We can still remember the point at which Bejeweled 2 went from “another nice puzzle game” to “OMG get this now:” it was the day PopCap added the insanely addictive Facebook Connect version Bejeweled Blitz to the iPhone and iPod touch game. Suddenly, the relaxing, dreamy match-three/four/five game became a strict “do your best in one minute” competition that saw friends and family working from week to week to rack up ever-higher scores; a coin and power-up system came in a later iOS update and added more fuel to the fire. Facebook status updates quickly filled with boasts from friends and family that they’d reached scores once thought impossible, and an in-game leaderboard rubbed in second- and third-place rankings just to let you know how much better you needed to become. Hundreds of companies added Facebook Connect features to their games, but PopCap’s easy-to-learn gameplay, affordable pricing, and dead simple social networking features set the bar that other developers hoped to match or beat.
Today, Bejeweled 3 has been released for the Mac and PC ($20 each), and it’s no huge surprise that PopCap hasn’t exactly reinvented the wheel with the core “Classic” game here. Turn it on and you’ll feel as if you’re playing Bejeweled 2, albeit on a much higher resolution display—there’s a 1920×1200 mode if your monitor can handle it. Though the nuts and bolts of the puzzler’s graphics are very similar to what came before, little touches really call your attention to the high-resolution art, which we’ve had to radically downscale for these screenshots.
Smoke clouds billow from a tower in the distance, clouds move in the sky, and fine details in everything save for the gems themselves are obvious from moment one; old power-ups like the Hypercube receive either 3-D treatment or special explosion effects that can look vaguely Asian. One gets the sense that PopCap was highly conscious of its need to eventually scale the artwork down for mobile devices, and stuck with scalable gems and effects that will be easy to discern regardless of the device. The game’s menu system has been polished even beyond the level it was at in Bejeweled 2 Deluxe, making smooth screen-to-screen transitions with a remixed version of the prior theme song.
In fact, PopCap’s new soundtrack makes an even greater departure from earlier Bejeweled games than the graphics do, moving up to full-fledged orchestral arrangements that walk the fine line between sounding majestic and ridiculous under the circumstances. If it wasn’t for the fact that Bejeweled has grown over the years to become one of the most successful game franchises of all time, the idea of listening to a John Williams-esque score while matching up gems might be funny. In the case of Bejeweled 3, the pomp feels deserved.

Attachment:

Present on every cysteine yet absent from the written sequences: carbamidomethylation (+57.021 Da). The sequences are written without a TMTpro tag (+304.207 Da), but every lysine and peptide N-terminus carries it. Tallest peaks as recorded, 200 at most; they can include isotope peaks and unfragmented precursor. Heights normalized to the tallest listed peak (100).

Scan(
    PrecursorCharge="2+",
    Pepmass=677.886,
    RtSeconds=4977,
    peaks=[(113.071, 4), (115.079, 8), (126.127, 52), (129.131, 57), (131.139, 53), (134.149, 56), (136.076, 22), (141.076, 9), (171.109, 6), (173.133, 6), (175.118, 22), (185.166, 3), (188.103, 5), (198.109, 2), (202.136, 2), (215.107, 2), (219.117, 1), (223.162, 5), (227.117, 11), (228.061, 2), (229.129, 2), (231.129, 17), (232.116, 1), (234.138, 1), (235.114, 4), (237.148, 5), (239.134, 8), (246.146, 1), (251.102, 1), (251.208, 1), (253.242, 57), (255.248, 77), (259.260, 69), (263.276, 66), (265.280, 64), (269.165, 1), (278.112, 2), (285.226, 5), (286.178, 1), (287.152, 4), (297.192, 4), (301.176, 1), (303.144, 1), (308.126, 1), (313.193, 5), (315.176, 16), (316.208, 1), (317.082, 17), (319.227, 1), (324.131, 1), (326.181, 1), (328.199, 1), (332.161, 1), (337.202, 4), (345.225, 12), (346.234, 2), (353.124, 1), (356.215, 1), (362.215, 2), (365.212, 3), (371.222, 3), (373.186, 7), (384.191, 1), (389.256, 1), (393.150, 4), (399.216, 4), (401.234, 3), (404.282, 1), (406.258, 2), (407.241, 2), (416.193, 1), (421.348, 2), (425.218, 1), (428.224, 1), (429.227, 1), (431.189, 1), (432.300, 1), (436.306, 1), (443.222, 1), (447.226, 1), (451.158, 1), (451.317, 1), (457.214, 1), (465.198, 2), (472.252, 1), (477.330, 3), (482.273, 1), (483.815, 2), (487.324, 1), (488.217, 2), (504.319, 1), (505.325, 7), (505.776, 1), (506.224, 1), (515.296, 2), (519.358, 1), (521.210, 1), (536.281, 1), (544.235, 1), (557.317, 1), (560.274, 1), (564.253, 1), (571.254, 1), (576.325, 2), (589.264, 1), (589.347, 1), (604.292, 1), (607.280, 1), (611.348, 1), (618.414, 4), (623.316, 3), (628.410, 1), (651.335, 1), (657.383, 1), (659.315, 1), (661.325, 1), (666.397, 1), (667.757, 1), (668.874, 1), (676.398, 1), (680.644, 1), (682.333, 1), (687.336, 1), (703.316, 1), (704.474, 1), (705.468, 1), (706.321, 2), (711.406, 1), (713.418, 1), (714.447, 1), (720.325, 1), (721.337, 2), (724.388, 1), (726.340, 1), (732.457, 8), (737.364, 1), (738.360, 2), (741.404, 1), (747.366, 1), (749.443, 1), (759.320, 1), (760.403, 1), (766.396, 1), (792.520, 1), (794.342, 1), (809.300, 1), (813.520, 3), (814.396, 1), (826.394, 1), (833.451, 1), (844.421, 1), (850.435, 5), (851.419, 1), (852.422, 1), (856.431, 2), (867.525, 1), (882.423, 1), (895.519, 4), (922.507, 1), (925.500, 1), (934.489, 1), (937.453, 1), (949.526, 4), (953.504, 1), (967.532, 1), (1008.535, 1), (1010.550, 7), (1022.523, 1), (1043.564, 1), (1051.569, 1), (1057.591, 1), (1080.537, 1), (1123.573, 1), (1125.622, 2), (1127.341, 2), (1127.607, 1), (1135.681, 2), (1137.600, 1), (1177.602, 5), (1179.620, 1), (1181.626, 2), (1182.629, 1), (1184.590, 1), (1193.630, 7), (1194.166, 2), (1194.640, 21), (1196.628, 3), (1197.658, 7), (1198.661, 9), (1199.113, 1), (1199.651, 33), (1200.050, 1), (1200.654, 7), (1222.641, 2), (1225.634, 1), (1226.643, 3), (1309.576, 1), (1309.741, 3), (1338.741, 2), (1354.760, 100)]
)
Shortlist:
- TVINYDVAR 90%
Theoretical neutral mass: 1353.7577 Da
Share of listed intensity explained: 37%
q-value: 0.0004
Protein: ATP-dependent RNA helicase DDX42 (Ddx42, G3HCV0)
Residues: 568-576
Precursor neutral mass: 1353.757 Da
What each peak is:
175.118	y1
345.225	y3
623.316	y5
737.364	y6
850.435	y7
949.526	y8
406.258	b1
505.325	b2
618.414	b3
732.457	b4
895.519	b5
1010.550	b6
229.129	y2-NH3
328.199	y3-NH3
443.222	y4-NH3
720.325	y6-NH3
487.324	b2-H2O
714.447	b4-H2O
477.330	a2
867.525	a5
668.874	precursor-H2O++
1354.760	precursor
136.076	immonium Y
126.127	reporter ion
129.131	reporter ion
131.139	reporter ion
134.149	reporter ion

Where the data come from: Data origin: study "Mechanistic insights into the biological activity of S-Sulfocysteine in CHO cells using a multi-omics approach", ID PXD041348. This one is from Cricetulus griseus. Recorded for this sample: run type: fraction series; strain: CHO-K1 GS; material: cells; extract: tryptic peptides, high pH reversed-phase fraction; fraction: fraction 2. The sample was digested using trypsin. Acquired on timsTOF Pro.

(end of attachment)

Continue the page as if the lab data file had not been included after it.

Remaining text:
The basic gameplay should be familiar to any prior Bejeweled player. You use your mouse cursor to select one gem at a time to match up with two or more others, and pray that the stream of gems that fall from the top of the screen to replace matched ones will lead to bigger matches and sequential combinations of matches for more points. Matching four or five gems leads to the creation of power-ups that explode in 3×3 grids, zap all of the gems of a selected color, or eliminate everything running vertically or horizontally in the same line. Over the past two iterations of Bejeweled, this formula has become so polished—with charming little sound effects—that it’s worth coming back to play even without major updates.
Where fans of the series will either find themselves addicted or disappointed is in the variety of new play modes PopCap has added to this sequel. We were in the latter camp when we tried “Zen,” which basically adds ambient noises, textual affirmations, breathing relaxers, and binaural sound processing to what’s otherwise a plain jane Classic game. The Zen features can be individually switched on and off, and surely will please users looking to drop the rich soundtrack in favor of waterfall sound effects and some low-grade visual effects, but PopCap has added better features than this in free iOS updates. Thankfully, the rest of the modes actually switch up the gameplay. One is “Poker,” using gem matches to make rewardable hands of cards; “Butterflies” challenges you to eliminate butterfly gems before they move upwards reach the spider at the top of the screen, and another mode called “Quest” features 40 different mini-games that individually could have constituted sequels for most companies. Four of the modes are locked until you successfully complete a number of levels in one of the four unlocked modes, a very fair balance that incentivizes you to try everything.
What’s missing from Bejeweled 3 at this point is a Blitz mode—there’s no online multiplayer support—and obviously an iOS version for iPhone, iPod touch, and iPad users to play against their mouse-dependent rivals over Facebook. A mode called “Lightning” comes as close to Blitz as PopCap wanted to go with this release, providing you with a fixed timer that can be extended by making gem matches—leaving the door open for a post-release Blitz update while offering the opportunity to train for what’s likely to come. We think. Asked when the iOS version is coming, PopCap would say only “Stay Tuned!”
So until the iOS release comes out, there’s an obvious question: is Bejeweled 3 worth $20? iOS gamers will obviously balk at such a “premium” price, but by Mac standards, the game’s reasonably affordable and has so much new content in its Quest and locked modes that extended and repeat play is essentially guaranteed. PopCap’s traditional sales and post-release updates will surely expand Bejeweled 3’s appeal beyond the crop of early adopters who will no doubt snatch the game up during today’s release day. Once Blitz and the iOS port are released, this game is going to spread like wildfire.